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Title: Optimal dividend strategy with transaction costs for an upward jump model
Authors: Zhou, M
Yiu, KFC 
Keywords: Impulsive control
Mathematical finance
Optimal dividend
Stochastic jumps
Transaction costs
Upward jump model
Issue Date: 2014
Publisher: Routledge
Source: Quantitative finance, 2014, v. 14, no. 6, p. 1097-1106 How to cite?
Journal: Quantitative Finance 
Abstract: In this paper, we consider the optimal dividend problem with transaction costs when the incomes of a company can be described by an upward jump model. Both fixed and proportional costs are considered in the problem. The value function is defined as the expected total discounted dividends up to the time of ruin. Although the same problem has already been studied in the pure diffusion model and the spectrally negative Lévy process, the optimal dividend problem in an upward jump model has two different aspects in determining the optimal dividends barrier and in the property of the value function. First, the value function is twice continuous differentiable in the diffusion case, but it is not in the jump model. Second, under the spectrally negative Lévy process, downward jumps will not cause any payment actions; however, it might trigger dividend payments when there are upward jumps. In deriving the optimal barriers, we show that the value function is bounded by a linear function. Using this property, we establish the verification theorem for the value function. By solving the quasi-variational inequalities associated with this problem, we obtain the closed-form solution to the value function and hence the optimal dividend strategy when the income sizes follow a common exponential distribution. In the presence of a fixed transaction cost, it is shown that the optimal strategy is a two-barrier policy, and the optimal barriers are only dependent on the fixed cost and not the proportional cost. A numerical example is used to illustrate how the fixed cost plays a significant role in the optimal dividend strategy and also the value function. Moreover, an increased fixed cost results in larger but less frequent dividend payments.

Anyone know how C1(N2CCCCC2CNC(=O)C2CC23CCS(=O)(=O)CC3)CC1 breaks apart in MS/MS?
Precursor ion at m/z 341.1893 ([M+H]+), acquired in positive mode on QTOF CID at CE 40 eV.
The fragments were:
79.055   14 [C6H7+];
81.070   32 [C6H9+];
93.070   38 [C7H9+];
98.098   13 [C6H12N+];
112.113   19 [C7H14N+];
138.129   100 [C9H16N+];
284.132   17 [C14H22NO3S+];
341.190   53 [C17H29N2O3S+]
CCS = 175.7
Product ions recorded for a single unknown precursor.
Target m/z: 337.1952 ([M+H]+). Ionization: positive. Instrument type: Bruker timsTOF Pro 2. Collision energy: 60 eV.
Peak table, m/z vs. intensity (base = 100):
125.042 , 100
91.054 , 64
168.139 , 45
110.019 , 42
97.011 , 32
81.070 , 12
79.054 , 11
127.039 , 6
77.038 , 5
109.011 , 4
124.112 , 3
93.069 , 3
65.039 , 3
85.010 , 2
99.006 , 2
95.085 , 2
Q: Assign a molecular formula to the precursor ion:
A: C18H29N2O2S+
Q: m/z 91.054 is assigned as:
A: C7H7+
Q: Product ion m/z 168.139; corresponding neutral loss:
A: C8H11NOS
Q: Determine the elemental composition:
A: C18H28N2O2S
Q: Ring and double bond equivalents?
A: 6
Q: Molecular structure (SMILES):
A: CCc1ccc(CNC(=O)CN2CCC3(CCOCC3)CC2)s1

ISSN: 1469-7696
DOI: 10.1080/14697688.2011.647052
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